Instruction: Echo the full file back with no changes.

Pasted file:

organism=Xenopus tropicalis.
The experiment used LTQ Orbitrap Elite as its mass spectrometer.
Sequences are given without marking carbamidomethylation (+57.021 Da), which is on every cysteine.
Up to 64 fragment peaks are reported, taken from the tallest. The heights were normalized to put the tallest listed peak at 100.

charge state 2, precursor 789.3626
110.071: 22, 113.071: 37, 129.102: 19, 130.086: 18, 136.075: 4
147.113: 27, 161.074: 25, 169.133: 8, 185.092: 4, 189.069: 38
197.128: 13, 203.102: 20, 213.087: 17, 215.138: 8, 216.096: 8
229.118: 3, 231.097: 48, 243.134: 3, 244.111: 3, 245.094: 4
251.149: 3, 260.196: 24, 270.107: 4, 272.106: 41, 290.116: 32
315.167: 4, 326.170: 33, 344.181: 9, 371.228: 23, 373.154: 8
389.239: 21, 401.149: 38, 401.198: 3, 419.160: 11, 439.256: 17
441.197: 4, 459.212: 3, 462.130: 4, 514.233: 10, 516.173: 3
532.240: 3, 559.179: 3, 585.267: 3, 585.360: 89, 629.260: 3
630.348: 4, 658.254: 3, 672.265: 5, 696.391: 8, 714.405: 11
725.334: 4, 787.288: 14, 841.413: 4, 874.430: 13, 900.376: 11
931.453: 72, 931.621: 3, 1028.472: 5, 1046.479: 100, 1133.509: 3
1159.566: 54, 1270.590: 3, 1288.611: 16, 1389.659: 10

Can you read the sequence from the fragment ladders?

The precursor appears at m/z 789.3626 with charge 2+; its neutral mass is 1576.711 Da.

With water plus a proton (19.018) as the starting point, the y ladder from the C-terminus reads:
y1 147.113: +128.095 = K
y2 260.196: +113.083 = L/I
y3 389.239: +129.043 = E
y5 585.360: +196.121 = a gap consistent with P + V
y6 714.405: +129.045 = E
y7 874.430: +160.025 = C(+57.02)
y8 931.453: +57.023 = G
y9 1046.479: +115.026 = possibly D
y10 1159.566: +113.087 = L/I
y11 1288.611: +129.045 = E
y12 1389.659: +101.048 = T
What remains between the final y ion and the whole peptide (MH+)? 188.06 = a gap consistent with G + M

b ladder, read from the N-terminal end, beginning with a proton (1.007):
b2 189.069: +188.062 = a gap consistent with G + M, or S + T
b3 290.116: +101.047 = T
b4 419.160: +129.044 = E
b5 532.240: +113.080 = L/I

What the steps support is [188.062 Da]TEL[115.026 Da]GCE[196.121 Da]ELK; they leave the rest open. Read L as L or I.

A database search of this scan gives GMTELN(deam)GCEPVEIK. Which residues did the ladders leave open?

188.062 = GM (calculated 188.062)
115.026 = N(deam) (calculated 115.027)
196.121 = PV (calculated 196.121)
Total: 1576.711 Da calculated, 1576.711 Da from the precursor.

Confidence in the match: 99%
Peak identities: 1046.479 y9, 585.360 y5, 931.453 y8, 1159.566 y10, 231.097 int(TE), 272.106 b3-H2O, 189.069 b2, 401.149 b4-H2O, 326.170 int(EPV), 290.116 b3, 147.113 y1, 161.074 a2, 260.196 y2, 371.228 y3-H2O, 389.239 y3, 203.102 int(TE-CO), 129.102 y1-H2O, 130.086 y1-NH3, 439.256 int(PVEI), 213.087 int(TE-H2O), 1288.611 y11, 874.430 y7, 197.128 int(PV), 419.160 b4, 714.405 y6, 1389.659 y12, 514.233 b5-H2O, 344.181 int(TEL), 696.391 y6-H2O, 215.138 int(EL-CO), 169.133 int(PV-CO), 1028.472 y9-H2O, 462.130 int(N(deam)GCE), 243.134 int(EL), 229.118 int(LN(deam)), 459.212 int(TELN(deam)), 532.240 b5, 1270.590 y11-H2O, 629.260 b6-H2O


organism=Xenopus tropicalis.
The experiment used LTQ Orbitrap Elite as its mass spectrometer.
Sequences are given without marking carbamidomethylation (+57.021 Da), which is on every cysteine.
Up to 64 fragment peaks are reported, taken from the tallest. The heights were normalized to put the tallest listed peak at 100.

charge state 2, precursor 789.3626
110.071: 22, 113.071: 37, 129.102: 19, 130.086: 18, 136.075: 4
147.113: 27, 161.074: 25, 169.133: 8, 185.092: 4, 189.069: 38
197.128: 13, 203.102: 20, 213.087: 17, 215.138: 8, 216.096: 8
229.118: 3, 231.097: 48, 243.134: 3, 244.111: 3, 245.094: 4
251.149: 3, 260.196: 24, 270.107: 4, 272.106: 41, 290.116: 32
315.167: 4, 326.170: 33, 344.181: 9, 371.228: 23, 373.154: 8
389.239: 21, 401.149: 38, 401.198: 3, 419.160: 11, 439.256: 17
441.197: 4, 459.212: 3, 462.130: 4, 514.233: 10, 516.173: 3
532.240: 3, 559.179: 3, 585.267: 3, 585.360: 89, 629.260: 3
630.348: 4, 658.254: 3, 672.265: 5, 696.391: 8, 714.405: 11
725.334: 4, 787.288: 14, 841.413: 4, 874.430: 13, 900.376: 11
931.453: 72, 931.621: 3, 1028.472: 5, 1046.479: 100, 1133.509: 3
1159.566: 54, 1270.590: 3, 1288.611: 16, 1389.659: 10

Can you read the sequence from the fragment ladders?

The precursor appears at m/z 789.3626 with charge 2+; its neutral mass is 1576.711 Da.

With water plus a proton (19.018) as the starting point, the y ladder from the C-terminus reads:
y1 147.113: +128.095 = K
y2 260.196: +113.083 = L/I
y3 389.239: +129.043 = E
y5 585.360: +196.121 = a gap consistent with P + V
y6 714.405: +129.045 = E
y7 874.430: +160.025 = C(+57.02)
y8 931.453: +57.023 = G
y9 1046.479: +115.026 = possibly D
y10 1159.566: +113.087 = L/I
y11 1288.611: +129.045 = E
y12 1389.659: +101.048 = T
What remains between the final y ion and the whole peptide (MH+)? 188.06 = a gap consistent with G + M

b ladder, read from the N-terminal end, beginning with a proton (1.007):
b2 189.069: +188.062 = a gap consistent with G + M, or S + T
b3 290.116: +101.047 = T
b4 419.160: +129.044 = E
b5 532.240: +113.080 = L/I

What the steps support is [188.062 Da]TEL[115.026 Da]GCE[196.121 Da]ELK; they leave the rest open. Read L as L or I.

A database search of this scan gives GMTELN(deam)GCEPVEIK. Which residues did the ladders leave open?

188.062 = GM (calculated 188.062)
115.026 = N(deam) (calculated 115.027)
196.121 = PV (calculated 196.121)
Total: 1576.711 Da calculated, 1576.711 Da from the precursor.

Confidence in the match: 99%
Peak identities: 1046.479 y9, 585.360 y5, 931.453 y8, 1159.566 y10, 231.097 int(TE), 272.106 b3-H2O, 189.069 b2, 401.149 b4-H2O, 326.170 int(EPV), 290.116 b3, 147.113 y1, 161.074 a2, 260.196 y2, 371.228 y3-H2O, 389.239 y3, 203.102 int(TE-CO), 129.102 y1-H2O, 130.086 y1-NH3, 439.256 int(PVEI), 213.087 int(TE-H2O), 1288.611 y11, 874.430 y7, 197.128 int(PV), 419.160 b4, 714.405 y6, 1389.659 y12, 514.233 b5-H2O, 344.181 int(TEL), 696.391 y6-H2O, 215.138 int(EL-CO), 169.133 int(PV-CO), 1028.472 y9-H2O, 462.130 int(N(deam)GCE), 243.134 int(EL), 229.118 int(LN(deam)), 459.212 int(TELN(deam)), 532.240 b5, 1270.590 y11-H2O, 629.260 b6-H2O